Don't Mince Matter
No One Knows
Guten Morgen. I first learned of the Berlin-bred, Düsseldorf-based band, The Lords, from a 1980s era Ugly Things article about the Germanic Hep-cats. I was a little taken aback by the pictures of them in silly outfits and dorky Prince Valiant haircuts. But publisher Mike Stax raved about their work. Or at least, that's how I recall it. Then I happened to run across this German pressed Columbia Records single in a record store on K Street in Sacramento, CA. WTF?!?!! How did it get there? I picked it up for about $2 and fell in love. Now I understood why Stax had his lederhosen in a bunch. It's fabulous. In a quirky cold war era West German way. The single was recorded at the Electrola Studios on August 3rd, 1966 in the town of Köln (aka Cologne) at 149 Maarweg Street. The band at the time was Ulli Günther on vocals, Bernd Zamulo on bass, Leo Leitz on guitar, Rainer Petry on guitar, and Max Donath on drums. I get excited just typing those names. Just imagine how excited I am to hear the record.
Don't Mince Matter is the A-Side and it is fabulous. The number was written by lead guitarist and the blond heart-throb of North-Rhine Westphalia, Leo Leitz. Brilliant. Such a unique sound - from the guitar running through the swirling Leslie Speaker to the thick as sauerbraten accent. To the highly compressed high hat pounding away to the unique Burns Bass roto-string sound. But, "Don't Mince Matter"? What the hell does that mean? What do any of these lyrics mean? Can anyone make out these lyrics? It's like they cut out a bunch of words from the Webster's English Dictionary, put them into a green felt alpine hat, shook it up, laid all the words down in random order and made a non-sensical song out of the words they found.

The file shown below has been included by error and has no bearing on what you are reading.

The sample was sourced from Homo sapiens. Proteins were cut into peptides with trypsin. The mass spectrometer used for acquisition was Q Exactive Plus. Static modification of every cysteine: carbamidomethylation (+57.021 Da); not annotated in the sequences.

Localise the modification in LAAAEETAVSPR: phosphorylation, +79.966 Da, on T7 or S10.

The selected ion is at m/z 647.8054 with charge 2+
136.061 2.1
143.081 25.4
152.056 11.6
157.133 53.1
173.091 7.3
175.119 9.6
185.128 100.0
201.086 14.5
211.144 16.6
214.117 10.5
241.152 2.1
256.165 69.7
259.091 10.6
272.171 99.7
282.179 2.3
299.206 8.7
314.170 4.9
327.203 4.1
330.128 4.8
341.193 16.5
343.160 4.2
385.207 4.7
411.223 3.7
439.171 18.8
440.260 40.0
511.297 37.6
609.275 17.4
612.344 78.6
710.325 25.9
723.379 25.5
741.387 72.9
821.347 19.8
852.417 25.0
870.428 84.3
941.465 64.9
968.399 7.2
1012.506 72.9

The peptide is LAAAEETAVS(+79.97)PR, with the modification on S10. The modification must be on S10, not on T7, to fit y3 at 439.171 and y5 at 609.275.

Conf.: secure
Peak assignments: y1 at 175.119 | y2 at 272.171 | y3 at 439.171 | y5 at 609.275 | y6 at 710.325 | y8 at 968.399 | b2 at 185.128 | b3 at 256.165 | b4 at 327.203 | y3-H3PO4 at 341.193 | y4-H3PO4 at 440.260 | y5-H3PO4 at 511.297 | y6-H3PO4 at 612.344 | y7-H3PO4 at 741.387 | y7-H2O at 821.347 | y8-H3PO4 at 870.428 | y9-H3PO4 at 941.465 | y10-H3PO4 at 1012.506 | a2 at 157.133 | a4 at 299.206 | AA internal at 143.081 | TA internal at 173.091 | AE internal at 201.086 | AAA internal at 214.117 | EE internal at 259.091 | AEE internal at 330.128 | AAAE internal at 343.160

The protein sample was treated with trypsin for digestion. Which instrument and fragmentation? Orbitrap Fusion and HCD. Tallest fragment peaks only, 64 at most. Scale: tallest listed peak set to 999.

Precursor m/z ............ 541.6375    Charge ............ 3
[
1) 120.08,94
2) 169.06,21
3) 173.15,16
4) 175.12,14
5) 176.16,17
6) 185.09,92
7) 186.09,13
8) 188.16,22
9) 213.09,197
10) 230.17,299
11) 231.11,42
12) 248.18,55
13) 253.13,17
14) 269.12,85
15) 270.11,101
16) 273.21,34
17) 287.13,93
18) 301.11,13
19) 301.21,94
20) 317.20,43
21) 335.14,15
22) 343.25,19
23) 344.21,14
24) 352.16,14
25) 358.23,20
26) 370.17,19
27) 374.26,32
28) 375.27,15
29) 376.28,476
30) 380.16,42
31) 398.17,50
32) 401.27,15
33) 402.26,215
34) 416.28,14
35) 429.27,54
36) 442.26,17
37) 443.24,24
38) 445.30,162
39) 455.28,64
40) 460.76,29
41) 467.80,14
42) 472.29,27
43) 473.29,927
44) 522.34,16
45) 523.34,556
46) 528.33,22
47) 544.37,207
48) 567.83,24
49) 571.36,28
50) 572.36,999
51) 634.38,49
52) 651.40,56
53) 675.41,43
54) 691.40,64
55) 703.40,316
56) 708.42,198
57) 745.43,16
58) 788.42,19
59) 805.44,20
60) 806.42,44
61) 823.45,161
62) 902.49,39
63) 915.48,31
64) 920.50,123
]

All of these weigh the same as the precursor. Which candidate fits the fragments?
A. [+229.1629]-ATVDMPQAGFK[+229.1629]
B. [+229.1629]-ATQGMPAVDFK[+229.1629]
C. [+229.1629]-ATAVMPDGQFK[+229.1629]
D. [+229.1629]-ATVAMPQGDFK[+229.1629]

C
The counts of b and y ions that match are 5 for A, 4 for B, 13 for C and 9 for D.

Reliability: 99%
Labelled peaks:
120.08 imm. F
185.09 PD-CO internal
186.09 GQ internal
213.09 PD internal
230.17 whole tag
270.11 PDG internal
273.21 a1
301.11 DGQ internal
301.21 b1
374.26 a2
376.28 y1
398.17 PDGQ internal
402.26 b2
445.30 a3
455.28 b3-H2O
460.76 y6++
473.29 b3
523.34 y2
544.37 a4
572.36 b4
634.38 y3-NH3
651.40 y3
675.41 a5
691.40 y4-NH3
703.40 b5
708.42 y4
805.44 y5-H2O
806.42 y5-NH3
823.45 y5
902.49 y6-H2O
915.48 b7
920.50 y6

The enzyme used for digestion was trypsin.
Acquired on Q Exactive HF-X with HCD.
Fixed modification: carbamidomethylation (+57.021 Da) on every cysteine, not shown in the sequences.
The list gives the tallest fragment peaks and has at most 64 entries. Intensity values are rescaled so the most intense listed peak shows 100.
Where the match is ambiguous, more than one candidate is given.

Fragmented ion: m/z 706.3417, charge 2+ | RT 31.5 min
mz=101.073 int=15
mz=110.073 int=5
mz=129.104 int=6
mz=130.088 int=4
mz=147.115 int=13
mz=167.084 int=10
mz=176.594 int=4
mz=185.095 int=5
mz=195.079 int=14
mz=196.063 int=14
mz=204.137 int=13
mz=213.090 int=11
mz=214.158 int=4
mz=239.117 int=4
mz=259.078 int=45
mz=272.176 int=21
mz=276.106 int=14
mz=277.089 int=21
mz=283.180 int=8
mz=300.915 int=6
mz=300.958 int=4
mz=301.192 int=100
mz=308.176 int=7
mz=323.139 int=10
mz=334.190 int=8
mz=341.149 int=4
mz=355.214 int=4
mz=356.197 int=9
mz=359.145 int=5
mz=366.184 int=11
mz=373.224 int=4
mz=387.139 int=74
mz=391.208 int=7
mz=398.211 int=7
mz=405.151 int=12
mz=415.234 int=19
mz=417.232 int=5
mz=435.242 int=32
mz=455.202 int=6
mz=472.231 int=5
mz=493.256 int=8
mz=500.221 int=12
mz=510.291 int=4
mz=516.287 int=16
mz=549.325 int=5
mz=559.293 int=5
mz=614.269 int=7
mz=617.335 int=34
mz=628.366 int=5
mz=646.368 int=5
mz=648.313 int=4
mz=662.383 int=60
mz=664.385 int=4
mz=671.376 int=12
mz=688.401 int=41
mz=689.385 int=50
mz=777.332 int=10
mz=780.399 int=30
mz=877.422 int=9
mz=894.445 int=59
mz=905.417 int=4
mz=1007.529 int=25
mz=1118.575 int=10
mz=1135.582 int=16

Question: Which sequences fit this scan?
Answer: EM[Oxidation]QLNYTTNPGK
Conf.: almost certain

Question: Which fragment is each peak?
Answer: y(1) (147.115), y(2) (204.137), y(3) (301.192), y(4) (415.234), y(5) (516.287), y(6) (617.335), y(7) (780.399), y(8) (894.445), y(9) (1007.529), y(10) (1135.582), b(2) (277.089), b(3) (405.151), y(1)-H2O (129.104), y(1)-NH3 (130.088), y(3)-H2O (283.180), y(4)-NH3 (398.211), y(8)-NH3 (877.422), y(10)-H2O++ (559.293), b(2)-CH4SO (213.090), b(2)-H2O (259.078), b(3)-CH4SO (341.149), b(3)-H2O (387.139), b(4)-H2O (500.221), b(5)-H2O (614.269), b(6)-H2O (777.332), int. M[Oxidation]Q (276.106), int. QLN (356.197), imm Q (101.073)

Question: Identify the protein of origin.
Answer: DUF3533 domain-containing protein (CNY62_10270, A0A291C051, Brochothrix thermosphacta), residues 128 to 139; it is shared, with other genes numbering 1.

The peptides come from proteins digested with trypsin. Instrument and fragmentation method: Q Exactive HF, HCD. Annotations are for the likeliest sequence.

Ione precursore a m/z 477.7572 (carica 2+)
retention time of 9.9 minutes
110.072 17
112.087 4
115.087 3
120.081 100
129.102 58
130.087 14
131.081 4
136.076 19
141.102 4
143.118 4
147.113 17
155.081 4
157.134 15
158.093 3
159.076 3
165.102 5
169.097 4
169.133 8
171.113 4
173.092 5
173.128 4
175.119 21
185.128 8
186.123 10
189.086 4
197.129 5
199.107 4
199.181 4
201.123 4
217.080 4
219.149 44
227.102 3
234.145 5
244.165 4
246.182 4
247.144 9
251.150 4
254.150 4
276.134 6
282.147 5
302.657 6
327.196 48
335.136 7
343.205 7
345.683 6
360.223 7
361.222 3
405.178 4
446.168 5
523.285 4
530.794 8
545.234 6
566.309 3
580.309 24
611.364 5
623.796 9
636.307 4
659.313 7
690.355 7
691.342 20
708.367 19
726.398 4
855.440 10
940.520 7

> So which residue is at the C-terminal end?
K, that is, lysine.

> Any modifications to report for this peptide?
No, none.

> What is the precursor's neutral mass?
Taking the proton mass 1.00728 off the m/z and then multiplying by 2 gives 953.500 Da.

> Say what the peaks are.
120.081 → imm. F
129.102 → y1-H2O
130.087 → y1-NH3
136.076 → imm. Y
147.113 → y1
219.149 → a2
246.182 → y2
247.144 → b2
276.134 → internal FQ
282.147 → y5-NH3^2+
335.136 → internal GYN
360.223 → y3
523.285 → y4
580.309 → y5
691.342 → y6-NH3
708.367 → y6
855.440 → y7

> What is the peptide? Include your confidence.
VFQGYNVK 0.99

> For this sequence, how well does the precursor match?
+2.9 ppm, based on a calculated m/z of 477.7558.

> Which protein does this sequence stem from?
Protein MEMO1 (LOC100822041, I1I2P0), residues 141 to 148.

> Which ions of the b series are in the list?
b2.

And if the joke is goodNo One Knows gets the Flip-Side of the single. Maybe the title of the song was a rejoinder to the quizzical lyrics of the A-Side. Could be! The number was written by some cats names Geitz and Michael. It still has the kick ass instrumentation - replete with their rented Leslie Speaker system -- but the lyrics make a little more sense. It's damn near as good as the A-Side. Enjoy both. Also enjoy the video below of them doing the traditional British folk song Greensleeves and the American blues song by John Lee Hooker, Boom Boom (irony, anyone?).
but I can smile and would
Well I can dream of flying
must be that me this time
If you can be my girl
I wonder, what, what you mean girl
Tell me, my girl
Tell me, my girl
Baby crack a joke, but don't mince matter (x3)
Baby crack a joke, but I'm not sure.